As the East London Vocational Education and Training: Innovation Through Partnership Programme (ELVET) comes to an end it is timely to offer some reflections on this important initiative. ELVET was a two-year programme funded by the JP Morgan Chase Foundation and led by UCL Institute of Education (IoE) in partnership with the Association of Colleges […]
This document, launched on a day when the UK media was obsessing about the engagement of the nth in line to the throne to an American actress rather than our economic future, did not appear trailing clouds of glory. Rather, it emerged cushioned by a set of fairly limited expectations. In the event, this was […]
Evidence over ten years from the Higher Education Statistics Agency has already confirmed (see SKOPE Research Paper 122) that most (first degree) graduates of specific Engineering discipline courses from UK universities do not then go on to work in the ‘natural’ Manufacturing sector corresponding to the discipline. In all cases the fraction who do go […]
While writing an article on New Labour’s Train to Gain programme, I recently re-discovered a paper I had written in 2003 for the SKOPE High Skills Vision Conference, which we organised in September that year at Warwick University. The conference’s aim was to review progress towards achieving a high skills economy in the UK. I […]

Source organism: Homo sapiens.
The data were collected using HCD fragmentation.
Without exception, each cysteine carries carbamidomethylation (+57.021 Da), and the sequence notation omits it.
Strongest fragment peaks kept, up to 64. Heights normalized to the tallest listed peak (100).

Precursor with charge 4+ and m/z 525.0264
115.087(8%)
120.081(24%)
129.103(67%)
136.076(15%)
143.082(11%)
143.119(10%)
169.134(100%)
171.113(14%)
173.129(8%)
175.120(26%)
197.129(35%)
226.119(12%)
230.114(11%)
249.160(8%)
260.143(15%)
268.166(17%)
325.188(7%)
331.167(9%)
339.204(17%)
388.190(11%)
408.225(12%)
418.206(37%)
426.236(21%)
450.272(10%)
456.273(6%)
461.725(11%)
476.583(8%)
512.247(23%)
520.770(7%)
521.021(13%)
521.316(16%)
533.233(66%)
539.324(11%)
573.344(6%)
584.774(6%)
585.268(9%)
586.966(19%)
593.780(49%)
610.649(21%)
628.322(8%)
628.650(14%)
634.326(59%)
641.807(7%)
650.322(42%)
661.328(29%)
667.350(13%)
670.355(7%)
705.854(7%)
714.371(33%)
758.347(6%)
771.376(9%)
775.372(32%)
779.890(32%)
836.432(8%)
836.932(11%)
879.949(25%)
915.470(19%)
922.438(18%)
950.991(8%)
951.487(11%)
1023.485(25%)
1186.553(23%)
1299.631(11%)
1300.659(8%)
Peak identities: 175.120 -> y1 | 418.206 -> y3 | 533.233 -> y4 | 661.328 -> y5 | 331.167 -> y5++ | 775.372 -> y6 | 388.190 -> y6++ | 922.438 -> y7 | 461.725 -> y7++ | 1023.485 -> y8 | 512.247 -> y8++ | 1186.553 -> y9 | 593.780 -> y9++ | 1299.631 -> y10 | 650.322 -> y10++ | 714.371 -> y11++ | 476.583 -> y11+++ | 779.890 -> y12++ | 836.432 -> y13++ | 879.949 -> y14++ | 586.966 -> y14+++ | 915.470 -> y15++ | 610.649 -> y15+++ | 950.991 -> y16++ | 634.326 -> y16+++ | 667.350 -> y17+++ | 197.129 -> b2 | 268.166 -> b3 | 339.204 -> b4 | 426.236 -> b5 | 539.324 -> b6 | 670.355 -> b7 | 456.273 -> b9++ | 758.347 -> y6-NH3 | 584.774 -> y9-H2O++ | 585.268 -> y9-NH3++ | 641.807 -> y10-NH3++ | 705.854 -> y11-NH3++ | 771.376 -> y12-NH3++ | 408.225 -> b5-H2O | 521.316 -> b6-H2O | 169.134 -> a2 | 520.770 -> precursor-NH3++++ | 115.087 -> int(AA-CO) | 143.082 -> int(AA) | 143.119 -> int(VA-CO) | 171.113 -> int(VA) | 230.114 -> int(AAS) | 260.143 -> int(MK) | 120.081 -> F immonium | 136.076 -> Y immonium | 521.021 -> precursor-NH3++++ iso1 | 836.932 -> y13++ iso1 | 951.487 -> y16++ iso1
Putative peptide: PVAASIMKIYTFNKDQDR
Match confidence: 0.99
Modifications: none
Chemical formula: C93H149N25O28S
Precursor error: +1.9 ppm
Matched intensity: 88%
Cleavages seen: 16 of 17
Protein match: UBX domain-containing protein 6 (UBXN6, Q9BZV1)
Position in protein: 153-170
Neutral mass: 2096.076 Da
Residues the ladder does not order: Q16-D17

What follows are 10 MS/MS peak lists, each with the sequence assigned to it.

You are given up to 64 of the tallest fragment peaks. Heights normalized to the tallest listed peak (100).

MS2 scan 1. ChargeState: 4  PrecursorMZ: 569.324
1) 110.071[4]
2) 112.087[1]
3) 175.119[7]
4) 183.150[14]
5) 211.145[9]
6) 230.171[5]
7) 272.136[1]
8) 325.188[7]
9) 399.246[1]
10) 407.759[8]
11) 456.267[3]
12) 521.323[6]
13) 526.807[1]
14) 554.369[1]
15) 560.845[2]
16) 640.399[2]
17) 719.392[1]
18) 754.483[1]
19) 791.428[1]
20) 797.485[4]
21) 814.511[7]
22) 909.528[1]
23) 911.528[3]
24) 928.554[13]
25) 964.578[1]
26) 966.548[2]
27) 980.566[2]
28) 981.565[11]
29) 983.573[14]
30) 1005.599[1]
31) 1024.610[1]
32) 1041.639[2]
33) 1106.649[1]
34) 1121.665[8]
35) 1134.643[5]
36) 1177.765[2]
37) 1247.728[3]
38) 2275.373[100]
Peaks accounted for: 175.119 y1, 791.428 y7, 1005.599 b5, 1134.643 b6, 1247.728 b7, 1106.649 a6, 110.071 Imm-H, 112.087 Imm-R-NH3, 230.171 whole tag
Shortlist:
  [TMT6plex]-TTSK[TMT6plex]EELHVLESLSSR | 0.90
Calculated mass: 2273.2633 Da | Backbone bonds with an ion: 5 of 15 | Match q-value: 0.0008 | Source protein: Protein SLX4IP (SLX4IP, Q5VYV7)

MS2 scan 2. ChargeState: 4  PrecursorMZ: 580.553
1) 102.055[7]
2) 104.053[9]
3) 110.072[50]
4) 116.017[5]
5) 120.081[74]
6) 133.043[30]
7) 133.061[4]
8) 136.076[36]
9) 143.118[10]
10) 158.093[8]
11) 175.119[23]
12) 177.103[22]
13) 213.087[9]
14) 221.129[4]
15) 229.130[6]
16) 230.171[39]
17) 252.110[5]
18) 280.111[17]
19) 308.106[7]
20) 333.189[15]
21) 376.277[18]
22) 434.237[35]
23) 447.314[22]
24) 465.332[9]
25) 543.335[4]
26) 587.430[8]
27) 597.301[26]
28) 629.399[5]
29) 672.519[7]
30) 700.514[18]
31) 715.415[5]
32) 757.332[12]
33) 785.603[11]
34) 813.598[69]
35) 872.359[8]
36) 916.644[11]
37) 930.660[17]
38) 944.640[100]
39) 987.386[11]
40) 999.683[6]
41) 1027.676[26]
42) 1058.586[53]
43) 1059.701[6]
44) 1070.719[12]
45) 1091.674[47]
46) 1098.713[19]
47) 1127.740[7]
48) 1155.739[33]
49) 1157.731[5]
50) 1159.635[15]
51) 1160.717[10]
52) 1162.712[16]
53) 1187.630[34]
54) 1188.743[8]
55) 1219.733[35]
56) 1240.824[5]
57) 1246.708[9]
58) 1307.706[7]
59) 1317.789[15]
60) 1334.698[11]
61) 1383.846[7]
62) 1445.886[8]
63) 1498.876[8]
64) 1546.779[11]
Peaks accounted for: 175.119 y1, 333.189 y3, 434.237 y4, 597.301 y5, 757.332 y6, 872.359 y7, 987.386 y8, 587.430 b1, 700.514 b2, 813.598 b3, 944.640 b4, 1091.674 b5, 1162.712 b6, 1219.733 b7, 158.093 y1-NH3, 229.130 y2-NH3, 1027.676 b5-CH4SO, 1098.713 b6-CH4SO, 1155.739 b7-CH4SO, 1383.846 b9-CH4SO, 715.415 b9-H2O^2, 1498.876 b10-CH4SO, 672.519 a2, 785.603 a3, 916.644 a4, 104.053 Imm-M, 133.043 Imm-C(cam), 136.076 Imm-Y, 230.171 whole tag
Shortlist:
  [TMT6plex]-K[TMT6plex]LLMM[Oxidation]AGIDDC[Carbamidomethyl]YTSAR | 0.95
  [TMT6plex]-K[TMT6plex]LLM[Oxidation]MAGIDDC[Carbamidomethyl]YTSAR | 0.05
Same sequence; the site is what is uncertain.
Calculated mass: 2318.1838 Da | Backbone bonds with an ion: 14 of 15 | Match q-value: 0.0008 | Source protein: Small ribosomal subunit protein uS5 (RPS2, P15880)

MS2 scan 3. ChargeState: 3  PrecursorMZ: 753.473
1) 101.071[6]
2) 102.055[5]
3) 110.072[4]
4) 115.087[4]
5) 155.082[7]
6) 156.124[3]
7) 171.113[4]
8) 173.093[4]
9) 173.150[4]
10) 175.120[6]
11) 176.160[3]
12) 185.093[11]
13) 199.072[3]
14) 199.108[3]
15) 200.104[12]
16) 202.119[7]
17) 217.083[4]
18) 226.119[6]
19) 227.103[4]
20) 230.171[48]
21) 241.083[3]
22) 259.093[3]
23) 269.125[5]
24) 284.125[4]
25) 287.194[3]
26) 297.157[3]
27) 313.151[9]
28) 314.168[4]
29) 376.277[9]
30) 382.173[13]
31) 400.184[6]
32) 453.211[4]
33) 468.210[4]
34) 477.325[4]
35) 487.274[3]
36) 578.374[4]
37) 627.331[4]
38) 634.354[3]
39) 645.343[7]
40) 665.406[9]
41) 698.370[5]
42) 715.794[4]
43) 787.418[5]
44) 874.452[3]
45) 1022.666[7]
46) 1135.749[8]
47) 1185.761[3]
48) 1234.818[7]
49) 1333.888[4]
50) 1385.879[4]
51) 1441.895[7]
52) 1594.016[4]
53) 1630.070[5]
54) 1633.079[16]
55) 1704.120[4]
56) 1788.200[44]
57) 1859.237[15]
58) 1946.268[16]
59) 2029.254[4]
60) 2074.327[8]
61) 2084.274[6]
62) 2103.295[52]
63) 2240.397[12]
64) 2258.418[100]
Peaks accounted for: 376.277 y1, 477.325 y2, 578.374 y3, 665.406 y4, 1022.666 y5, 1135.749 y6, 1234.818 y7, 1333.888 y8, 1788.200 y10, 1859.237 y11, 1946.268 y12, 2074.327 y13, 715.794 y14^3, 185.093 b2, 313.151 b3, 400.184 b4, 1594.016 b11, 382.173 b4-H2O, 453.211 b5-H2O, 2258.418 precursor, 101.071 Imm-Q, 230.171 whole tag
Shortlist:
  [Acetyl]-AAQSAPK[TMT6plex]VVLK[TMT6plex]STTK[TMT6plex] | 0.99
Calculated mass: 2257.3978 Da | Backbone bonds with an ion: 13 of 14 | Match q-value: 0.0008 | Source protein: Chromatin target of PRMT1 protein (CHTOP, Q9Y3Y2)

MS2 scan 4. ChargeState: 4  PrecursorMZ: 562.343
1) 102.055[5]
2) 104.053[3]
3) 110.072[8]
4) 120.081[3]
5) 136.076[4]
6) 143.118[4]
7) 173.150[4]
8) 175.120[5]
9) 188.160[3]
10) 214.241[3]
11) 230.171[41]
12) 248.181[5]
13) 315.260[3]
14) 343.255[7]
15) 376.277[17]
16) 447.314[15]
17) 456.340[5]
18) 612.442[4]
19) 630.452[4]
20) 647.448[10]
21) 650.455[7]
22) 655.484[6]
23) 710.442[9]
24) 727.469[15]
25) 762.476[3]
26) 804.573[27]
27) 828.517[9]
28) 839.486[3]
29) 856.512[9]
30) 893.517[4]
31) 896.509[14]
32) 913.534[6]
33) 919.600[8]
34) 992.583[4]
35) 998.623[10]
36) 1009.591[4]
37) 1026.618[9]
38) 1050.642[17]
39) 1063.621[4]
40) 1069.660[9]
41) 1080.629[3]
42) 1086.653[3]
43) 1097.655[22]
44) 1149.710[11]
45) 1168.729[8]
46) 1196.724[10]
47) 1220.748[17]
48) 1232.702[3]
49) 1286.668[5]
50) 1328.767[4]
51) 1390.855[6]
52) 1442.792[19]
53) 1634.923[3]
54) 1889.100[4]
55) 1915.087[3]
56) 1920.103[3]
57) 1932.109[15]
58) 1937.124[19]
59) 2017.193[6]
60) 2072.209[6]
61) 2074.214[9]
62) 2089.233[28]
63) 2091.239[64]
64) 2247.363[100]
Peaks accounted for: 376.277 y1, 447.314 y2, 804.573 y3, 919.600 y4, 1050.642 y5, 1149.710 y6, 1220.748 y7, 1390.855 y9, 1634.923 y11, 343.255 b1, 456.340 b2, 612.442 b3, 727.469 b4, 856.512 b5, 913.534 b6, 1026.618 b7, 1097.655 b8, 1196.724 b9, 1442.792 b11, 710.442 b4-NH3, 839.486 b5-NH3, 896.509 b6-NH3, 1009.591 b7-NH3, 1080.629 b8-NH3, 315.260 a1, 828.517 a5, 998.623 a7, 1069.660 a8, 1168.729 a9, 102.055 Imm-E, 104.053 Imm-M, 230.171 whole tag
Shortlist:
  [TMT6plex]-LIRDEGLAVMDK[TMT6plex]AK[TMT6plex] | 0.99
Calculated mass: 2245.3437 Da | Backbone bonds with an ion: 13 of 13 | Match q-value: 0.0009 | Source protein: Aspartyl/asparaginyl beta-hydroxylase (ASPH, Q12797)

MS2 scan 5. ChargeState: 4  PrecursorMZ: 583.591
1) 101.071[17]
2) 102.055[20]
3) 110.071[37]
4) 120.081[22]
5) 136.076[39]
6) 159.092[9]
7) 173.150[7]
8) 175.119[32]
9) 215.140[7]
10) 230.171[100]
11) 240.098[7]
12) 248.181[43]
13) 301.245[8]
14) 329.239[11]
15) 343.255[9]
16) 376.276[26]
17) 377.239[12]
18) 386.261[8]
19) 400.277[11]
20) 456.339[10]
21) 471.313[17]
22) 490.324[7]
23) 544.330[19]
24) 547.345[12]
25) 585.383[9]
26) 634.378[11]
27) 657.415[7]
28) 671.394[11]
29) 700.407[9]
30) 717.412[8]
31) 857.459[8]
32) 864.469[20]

With the arrival of the levy now looming, this short blog offers some reflections on both the process issues raised by the apprenticeship reform programme, and also on some underlying questions that it leaves hanging. I start with policy process. As I have observed in oral evidence to the House of Commons joint BIS/DfE select […]
Toward the end of last year I attended a conference on education and employer engagement. One session in particular interested me and I sat in the audience of a panel session discussing employer engagement and governance. The session actually revolved around multi-academy trusts and employer engagement. It was heavily schools focussed, particularly on the children […]
This comment piece offers some initial reactions to the Government’s Post-16 Skills Plan (BIS, 2016a). It does not try to cover every aspect of what is being recommended, it simply focuses on those areas that the author deems most important or contentious. Although references to the Sainsbury Review of technical education (Sainsbury et al, 2016) are made in what follows, since the Skills Plan is the government’s response to the Review, a detailed analysis of Sainsbury is a much bigger exercise and not one that is being attempted here.